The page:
In the introduction to Matthew Goulish’s new book The Brightest Thing in the World: 3 Lectures from the Institute of Failure (Green Lantern Press, 2011), collaborator Jane Blocker recalls the premise for a reading-based compositional exercise* Goulish used in his class: “What does it do and what can you create with it?” A few possible answers gleaned from this book include: how to mourn a blur, analyze “an accident shaped like an umbrella”, or create a lecture that thinks like a poem. This book sets itself up to fail, calling itself “The Brightest Thing in the World.” And then suddenly, it is.
So what else have I felt that way about recently? Definitely Trinie Dalton’s Escape Mushroom Style (The Corresponding Society, 2011) and Rosmarie Waldrop’s essay, “The Ground is the Only Figure” in Dissonance (if you are interested). I plan to disappear into The Journals of Denton Welch just as soon as they arrive by post.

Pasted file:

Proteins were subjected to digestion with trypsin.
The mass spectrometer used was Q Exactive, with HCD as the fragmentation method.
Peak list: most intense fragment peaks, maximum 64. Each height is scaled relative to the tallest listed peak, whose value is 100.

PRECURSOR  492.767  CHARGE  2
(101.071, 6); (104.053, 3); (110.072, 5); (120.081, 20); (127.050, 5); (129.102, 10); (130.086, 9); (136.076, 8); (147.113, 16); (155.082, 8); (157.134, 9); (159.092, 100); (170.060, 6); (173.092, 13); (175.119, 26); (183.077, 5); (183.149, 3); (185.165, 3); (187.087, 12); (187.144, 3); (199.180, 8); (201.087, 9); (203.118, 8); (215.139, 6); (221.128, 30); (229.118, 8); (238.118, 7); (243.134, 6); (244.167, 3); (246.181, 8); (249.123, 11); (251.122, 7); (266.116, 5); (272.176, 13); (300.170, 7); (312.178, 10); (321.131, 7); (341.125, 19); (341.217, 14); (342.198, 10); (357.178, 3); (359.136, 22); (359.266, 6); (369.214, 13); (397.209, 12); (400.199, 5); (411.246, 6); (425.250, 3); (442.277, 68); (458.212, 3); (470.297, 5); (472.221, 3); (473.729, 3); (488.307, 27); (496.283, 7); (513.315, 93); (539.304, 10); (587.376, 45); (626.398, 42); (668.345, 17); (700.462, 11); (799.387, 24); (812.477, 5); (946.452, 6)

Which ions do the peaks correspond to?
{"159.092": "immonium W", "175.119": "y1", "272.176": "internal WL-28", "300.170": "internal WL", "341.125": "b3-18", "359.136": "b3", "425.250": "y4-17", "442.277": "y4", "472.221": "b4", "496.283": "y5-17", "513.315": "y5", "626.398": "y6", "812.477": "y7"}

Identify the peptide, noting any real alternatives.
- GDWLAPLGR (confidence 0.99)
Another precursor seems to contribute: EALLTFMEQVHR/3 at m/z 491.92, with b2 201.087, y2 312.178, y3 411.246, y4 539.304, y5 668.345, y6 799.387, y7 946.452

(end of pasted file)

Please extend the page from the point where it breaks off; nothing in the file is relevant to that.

* “employing criteria of your choice, select and extract a total of 8 excerpts, each exactly 6 consecutive words in length from the texts. Print out your 8 excerpts as a sort of 8-line poem, with 6 words in each line. Write 8 footnotes, one for each line, in which you explain why you chose these particular selections. The footnotes may each be a maximum of 100 words in length. Consider them miniature essays in response to the extracts.”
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